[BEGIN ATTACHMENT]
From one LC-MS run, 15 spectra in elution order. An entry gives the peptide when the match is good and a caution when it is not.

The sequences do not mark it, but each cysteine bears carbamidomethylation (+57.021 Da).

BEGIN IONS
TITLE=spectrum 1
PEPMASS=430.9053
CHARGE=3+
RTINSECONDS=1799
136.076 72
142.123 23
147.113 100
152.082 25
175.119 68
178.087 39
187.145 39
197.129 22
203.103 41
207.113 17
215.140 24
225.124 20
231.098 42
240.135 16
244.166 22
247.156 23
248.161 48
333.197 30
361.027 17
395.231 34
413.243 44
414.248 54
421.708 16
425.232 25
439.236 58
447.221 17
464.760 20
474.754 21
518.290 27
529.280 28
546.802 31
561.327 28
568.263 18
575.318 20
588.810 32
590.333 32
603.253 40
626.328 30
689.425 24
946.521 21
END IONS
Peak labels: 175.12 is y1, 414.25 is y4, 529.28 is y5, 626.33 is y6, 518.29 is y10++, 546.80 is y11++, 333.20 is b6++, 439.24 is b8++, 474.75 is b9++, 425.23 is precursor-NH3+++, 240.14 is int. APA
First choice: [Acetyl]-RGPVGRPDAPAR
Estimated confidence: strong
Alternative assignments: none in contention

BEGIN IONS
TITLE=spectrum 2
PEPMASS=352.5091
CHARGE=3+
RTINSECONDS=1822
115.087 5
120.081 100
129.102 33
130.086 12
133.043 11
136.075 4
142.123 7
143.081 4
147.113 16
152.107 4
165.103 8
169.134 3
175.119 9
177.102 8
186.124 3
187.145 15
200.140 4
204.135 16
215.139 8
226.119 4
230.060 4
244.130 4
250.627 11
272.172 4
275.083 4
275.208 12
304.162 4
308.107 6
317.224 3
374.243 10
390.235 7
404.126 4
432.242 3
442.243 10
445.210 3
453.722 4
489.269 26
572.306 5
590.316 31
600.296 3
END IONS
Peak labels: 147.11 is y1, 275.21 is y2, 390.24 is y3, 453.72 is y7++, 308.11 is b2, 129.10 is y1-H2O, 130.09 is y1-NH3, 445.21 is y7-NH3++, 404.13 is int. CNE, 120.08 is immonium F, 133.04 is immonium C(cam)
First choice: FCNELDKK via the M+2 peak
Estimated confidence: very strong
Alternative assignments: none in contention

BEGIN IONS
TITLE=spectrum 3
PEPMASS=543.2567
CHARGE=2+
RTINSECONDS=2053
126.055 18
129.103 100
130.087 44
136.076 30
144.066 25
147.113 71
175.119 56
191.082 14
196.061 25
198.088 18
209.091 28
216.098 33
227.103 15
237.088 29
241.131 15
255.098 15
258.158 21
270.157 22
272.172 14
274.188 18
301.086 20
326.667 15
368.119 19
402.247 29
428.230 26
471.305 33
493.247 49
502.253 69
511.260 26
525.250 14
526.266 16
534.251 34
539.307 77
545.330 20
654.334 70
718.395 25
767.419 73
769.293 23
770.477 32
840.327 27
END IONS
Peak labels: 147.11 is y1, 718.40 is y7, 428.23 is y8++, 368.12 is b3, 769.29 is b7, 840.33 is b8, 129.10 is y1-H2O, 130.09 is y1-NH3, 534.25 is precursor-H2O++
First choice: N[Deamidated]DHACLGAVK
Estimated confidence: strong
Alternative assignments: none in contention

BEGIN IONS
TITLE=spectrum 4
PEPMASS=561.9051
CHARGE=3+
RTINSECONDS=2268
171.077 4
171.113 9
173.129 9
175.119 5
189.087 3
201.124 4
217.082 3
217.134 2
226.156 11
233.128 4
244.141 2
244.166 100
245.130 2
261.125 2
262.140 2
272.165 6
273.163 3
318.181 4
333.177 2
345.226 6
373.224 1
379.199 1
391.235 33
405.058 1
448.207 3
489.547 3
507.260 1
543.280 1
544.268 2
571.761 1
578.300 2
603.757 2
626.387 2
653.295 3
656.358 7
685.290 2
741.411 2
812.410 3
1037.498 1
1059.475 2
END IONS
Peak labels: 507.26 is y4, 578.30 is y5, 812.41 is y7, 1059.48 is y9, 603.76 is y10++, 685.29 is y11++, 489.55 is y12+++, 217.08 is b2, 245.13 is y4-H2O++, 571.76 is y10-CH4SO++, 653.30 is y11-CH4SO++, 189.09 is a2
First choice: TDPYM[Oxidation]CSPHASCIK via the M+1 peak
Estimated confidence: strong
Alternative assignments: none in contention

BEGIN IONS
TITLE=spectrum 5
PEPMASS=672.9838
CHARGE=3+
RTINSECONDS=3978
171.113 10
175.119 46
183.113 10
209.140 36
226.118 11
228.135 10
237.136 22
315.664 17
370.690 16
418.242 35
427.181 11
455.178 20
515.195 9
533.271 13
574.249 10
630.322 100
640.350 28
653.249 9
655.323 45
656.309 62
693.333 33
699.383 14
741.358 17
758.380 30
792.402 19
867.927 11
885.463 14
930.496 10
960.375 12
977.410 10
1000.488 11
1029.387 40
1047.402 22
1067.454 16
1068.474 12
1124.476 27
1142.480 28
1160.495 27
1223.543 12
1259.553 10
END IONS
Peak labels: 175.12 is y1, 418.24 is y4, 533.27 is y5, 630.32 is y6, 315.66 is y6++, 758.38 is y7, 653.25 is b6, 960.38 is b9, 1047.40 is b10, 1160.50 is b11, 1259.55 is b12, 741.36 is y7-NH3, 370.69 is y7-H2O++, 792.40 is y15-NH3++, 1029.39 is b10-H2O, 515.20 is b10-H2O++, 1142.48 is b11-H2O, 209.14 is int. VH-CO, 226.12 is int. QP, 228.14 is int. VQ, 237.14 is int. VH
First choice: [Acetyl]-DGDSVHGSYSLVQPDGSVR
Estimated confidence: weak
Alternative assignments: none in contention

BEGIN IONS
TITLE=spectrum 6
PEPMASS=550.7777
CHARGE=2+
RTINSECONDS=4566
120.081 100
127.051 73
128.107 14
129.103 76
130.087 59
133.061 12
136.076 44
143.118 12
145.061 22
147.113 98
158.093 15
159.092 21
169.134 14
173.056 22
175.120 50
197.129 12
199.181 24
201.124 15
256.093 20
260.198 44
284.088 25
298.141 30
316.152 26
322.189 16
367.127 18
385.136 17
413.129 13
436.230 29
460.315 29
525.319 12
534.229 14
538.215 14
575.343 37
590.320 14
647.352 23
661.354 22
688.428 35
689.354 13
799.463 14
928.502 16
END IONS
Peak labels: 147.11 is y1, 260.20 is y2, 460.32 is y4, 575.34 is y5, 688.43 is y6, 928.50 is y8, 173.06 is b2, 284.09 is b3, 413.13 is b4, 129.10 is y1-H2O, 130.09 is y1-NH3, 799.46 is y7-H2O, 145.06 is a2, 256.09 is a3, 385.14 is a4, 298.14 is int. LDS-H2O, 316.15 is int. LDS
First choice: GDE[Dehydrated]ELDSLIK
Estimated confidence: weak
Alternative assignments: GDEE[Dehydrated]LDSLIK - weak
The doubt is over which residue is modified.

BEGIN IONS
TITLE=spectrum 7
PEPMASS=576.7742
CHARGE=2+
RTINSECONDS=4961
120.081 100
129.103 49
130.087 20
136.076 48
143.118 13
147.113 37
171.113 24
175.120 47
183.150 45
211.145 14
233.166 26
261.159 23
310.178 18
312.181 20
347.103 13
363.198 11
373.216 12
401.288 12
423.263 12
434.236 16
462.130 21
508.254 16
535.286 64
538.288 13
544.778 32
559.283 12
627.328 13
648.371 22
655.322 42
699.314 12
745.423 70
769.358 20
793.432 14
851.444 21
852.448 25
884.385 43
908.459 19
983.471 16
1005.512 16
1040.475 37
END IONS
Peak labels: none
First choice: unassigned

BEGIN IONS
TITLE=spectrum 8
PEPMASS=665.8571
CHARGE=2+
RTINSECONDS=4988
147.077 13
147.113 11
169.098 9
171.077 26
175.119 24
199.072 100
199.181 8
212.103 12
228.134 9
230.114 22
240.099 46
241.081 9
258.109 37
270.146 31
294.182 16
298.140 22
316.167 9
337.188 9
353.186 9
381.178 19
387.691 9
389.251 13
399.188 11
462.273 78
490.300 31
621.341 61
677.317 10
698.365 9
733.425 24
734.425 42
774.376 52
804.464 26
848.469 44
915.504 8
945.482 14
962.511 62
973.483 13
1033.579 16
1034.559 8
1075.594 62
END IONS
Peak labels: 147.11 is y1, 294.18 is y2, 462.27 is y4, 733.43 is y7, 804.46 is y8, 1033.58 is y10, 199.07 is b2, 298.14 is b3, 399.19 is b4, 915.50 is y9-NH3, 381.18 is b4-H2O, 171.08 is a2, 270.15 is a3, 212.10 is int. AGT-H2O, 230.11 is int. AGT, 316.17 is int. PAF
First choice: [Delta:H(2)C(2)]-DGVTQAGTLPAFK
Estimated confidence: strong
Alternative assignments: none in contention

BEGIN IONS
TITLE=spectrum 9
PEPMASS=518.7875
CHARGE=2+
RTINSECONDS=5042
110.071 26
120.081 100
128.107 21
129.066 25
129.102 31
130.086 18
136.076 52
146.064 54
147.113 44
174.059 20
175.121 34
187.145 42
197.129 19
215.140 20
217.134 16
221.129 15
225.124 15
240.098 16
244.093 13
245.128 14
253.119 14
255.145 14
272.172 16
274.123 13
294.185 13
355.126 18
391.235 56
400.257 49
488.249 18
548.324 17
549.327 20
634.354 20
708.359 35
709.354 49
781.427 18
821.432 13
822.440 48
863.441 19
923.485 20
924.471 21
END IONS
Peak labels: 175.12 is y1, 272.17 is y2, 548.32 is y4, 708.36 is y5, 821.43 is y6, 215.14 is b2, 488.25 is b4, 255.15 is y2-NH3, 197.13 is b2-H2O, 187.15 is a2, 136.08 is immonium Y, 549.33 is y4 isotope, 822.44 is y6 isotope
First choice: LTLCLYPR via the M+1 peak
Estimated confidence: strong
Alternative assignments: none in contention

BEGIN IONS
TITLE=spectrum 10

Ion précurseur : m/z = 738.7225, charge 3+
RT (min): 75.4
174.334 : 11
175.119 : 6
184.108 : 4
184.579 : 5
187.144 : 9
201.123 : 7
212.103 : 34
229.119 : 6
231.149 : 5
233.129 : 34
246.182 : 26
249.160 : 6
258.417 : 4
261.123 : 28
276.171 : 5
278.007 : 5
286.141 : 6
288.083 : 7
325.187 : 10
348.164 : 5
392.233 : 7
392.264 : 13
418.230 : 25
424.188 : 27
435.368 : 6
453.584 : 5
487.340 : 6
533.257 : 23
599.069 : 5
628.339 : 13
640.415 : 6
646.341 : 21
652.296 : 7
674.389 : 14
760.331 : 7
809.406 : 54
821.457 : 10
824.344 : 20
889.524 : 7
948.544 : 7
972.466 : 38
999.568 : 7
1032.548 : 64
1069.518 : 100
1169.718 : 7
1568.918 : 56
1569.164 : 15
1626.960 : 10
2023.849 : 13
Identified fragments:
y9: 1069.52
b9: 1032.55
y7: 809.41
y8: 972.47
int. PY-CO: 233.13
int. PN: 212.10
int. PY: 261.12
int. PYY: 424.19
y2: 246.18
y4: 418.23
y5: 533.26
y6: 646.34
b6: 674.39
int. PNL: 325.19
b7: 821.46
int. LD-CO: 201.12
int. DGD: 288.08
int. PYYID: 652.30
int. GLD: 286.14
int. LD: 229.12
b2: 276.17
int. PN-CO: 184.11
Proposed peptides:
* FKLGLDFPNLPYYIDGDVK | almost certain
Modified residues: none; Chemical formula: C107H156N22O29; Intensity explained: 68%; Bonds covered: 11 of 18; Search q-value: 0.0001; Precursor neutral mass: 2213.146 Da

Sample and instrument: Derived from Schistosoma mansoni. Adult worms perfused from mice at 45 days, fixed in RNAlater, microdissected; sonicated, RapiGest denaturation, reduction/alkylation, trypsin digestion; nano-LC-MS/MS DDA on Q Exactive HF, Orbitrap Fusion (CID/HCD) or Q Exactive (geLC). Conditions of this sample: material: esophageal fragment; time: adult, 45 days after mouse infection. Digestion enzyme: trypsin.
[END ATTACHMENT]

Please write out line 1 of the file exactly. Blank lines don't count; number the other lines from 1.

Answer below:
From one LC-MS run, 15 spectra in elution order. An entry gives the peptide when the match is good and a caution when it is not.